Obama touched on two important reasons for the hatred of some people, but his response doesn't address the irrational nature of their attitude to Obama and the woman who wants to replace him as president. There are other, perhaps more fundamental reasons for their seemingly irrational behavior. 

The problem lies in the polarized political system that prevails in the US. There are only two main parties and, under the first past the post system (FPP), each must curry favor with their core base, whether right or left (whatever those terms mean at any particular time).

 A system of proportional representation (PR) , in contrast, would allow for politicians to address the concerns of a wide spectrum of voters instead of forcing them to move to the extremes as under FPP.  PR is now being actively considered in Canada, although it is not clear that the federal government will adopt it since FPP produces more majorities. while FP often results in coalition governments.

But the main reason is that Republicans and Democrats live in different worlds. They watch different TV networks, listen to different radio programs and access different media. Never the twain shall meet. Both of these worlds are known for the lies they propagate. Truth is a slippery commodity, as Trump illustrates on an almost daily basis. Each side accuses the other of  lies and distortions, although one side seems to specialize in this dubious art. Just look at the survey above.

The two sides transcend the boundaries of the two main parties. Republicans and Democrats can be found on both sides, with the former predominating on one side -- the side that is infamous today for stretching the truth. Trump is the exemplar of this art, but that is another story for another time.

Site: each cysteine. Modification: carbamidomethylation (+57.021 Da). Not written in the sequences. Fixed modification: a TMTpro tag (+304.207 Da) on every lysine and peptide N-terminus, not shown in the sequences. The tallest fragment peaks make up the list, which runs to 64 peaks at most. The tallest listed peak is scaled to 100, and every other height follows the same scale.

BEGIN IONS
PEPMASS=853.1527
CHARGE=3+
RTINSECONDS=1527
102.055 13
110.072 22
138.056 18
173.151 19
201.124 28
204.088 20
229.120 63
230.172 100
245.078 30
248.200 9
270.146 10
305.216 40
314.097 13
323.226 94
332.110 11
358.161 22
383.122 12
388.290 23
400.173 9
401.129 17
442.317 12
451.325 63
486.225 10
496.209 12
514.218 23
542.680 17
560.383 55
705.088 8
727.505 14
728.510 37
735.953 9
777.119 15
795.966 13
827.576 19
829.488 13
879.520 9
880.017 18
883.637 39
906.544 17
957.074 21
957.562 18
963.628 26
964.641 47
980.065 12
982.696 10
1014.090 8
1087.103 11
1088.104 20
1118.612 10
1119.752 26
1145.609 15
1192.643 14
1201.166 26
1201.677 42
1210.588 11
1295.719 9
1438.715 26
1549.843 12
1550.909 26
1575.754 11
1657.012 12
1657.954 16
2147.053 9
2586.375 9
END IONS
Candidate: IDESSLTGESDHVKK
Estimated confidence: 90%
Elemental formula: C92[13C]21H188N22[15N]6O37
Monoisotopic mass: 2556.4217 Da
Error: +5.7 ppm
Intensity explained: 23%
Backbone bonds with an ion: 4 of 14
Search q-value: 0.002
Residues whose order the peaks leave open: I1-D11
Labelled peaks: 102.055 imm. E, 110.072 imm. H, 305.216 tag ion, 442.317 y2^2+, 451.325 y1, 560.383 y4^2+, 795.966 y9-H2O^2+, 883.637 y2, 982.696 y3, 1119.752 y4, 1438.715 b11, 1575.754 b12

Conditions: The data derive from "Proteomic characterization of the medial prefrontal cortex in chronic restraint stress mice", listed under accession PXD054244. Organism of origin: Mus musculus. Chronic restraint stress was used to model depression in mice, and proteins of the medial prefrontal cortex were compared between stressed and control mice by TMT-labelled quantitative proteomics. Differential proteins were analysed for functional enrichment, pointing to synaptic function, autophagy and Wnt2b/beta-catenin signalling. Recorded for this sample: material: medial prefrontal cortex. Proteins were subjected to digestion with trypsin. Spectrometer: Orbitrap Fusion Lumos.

The worlds that these two sides represent differ as much as day does from night. The media on both sides paint diametrically opposite views of what is happening. Thus it is no wonder that the two sides are unable to communicate. with each other. They don;t speak the same language.  For example, one side describes the Obamas as one of the most wonderful and gracious couples ever to inhabit the White House, while the other side portrays them as the exact opposite.  Which is true?

Racism is the elephant in the room.  Many Americans are still not able to accept the reality of a black couple residing in the house that their slave-ancestors helped to build. These people cannot get their heads around a black person occupying the highest office in the land. They hate the Obamas and everything connected with them.

Race is the primary division for them. That is why American cities today have a black center and white suburbs. It is the opposite of an Oreo cookie. Until such racism is eliminated or at least controlled, black/white violence will remain an integral part of American life for many years to come. 

Hatred of groups such as blacks is perhaps even more widespread that that of individuals since it is often covert and sometimes unacknowledged. Islamophobia belongs in this category. So does homophobia and other similar phobias. Many people are unaware of their hatred of certain groups until Trump and others stoke their fears by presenting these groups as threats. The result is hate.

Many of the same people hate Hilary. She represents the elite in America who have deprived them of their jobs, their homes, their future as well as that of their children. They are hopeless, and thus they look for a scapegoat to bear the blame.